Two COVID-19 vaccines are now authorized in the US; here's what we know about them

Two COVID-19 vaccines are now approved in the US.
The Moderna vaccine arrived across the country on Monday just three days after it was approved for emergency use by the Food and Drug Administration. It follows the Pfizer BioNTech vaccine, which is given to health care workers and nursing home residents.
As Americans prepare for vaccination, many also have questions. What is the difference between these two vaccines, how effective are they and when do we all expect to get them?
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Here's what we know about the COVID-19 vaccines and what they could mean for the pandemic.
What are the leading COVID-19 vaccines?
Pfizer and German biotech company BioNTech developed one of the FDA-approved COVID-19 vaccines, BNT162b2.
Moderna, a Cambridge, Massachusetts-based biotechnology company, developed a COVID-19 vaccine, mRNA-1273, which was approved on Friday.
How effective are the vaccine candidates and what does that mean?
All late-stage vaccine studies involve at least 30,000 volunteers, half of whom will receive the active vaccine and half will receive the placebo.
Both vaccines require two doses. The Pfizer BioNTech images are submitted every 21 days. Modernas are 28 days apart.
From one week after the second dose, participants will be observed whether they will contract COVID-19.
In each of the studies, it is statistically possible to determine the effectiveness of the vaccine after around 150 participants develop COVID-19.
Nearly 200 study participants developed symptomatic COVID-19 in the Moderna study, only 11 of whom had received the active vaccine. Because the infection rate was so much higher in the placebo group, the statistical analysis found that the vaccine was 94% effective overall, according to safety and efficacy data published on December 15.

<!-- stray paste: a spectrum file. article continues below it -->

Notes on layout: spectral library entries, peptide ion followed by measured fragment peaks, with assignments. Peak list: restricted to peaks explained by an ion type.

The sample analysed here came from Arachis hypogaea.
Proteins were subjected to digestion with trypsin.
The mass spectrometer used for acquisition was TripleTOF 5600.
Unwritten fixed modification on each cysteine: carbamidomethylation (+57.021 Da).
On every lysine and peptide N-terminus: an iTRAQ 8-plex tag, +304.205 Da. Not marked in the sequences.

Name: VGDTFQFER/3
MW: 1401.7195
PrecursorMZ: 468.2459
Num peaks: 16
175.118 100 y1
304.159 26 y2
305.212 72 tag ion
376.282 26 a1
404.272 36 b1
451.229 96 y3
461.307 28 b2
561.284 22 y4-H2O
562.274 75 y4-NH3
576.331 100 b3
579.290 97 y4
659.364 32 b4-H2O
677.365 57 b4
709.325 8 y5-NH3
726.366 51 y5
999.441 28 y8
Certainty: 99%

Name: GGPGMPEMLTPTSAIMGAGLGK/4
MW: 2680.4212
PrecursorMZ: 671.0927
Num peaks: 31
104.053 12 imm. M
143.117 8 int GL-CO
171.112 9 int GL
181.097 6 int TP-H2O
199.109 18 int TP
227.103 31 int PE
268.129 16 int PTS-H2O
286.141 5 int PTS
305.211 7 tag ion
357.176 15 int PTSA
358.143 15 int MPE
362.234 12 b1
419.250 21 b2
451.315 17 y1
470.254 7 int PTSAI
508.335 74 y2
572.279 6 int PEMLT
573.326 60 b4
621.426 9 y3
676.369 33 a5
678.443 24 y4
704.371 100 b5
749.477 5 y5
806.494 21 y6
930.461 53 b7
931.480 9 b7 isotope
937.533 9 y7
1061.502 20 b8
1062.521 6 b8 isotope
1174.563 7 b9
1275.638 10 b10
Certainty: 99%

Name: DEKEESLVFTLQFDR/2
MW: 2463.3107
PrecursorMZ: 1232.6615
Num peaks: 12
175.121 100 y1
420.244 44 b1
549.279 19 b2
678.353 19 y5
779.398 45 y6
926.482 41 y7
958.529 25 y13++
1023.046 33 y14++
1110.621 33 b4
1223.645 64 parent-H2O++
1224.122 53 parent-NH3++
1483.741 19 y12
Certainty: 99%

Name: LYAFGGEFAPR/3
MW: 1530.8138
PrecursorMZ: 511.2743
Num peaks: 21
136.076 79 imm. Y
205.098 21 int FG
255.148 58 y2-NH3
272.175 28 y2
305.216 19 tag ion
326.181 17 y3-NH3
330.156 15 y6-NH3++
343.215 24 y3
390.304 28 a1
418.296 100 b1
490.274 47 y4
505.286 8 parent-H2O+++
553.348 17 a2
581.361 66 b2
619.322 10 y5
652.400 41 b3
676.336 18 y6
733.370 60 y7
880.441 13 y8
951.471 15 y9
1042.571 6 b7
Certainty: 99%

Pfizer / BioNTech reported on Nov. 18 that of 170 confirmed cases of COVID-19 among study participants, 162 were in the placebo group, compared with eight in the vaccine group. A safety and effectiveness report published on December 8th confirmed the results.
Are there any side effects with the vaccines?
In Moderna's Phase 3 studies, the company stated that the most common side effects were fatigue, sore muscles and pain, joint pain and headache, and pain, redness, or swelling at the injection site.
In Pfizer / BioNTech Phase 3 trials, many participants experienced side effects for a day or two after taking their shots, especially the second. The most commonly reported side effect in vaccine recipients under 55 years of age was a sore arm, followed by fatigue (60% after the second shot); Headache (52% after the second shot); other muscle pain (37%); and chills (35%). About 28% took pain medication after the first shot and 45% after the second shot.
"Having a sore arm and feeling bad for a day or two is way better than COVID," said Dr. William Schaffner, Professor of Health Policy and Preventive Medicine at Vanderbilt University School of Medicine.
Doctors emphasize that the side effects are not only normal, but also a sign that the body is responding properly to the vaccine.
The side effects of the COVID-19 vaccines are similar to the side effects of the influenza vaccine, which include pain, redness, and / or swelling when shot, headache, mild fever, nausea, muscle pain, and fatigue The Centers for Disease Control and Prevention.
In trials of 44,000 and 30,000, respectively, Pfizer / BioNTech and Moderna saw very few problems that were more serious than a few days feeling lousy.
Four people in the Pfizer / BioNTech study and three people in the Moderna study developed Bell's palsy, a neurological disorder that causes temporary drooping on one side of the face.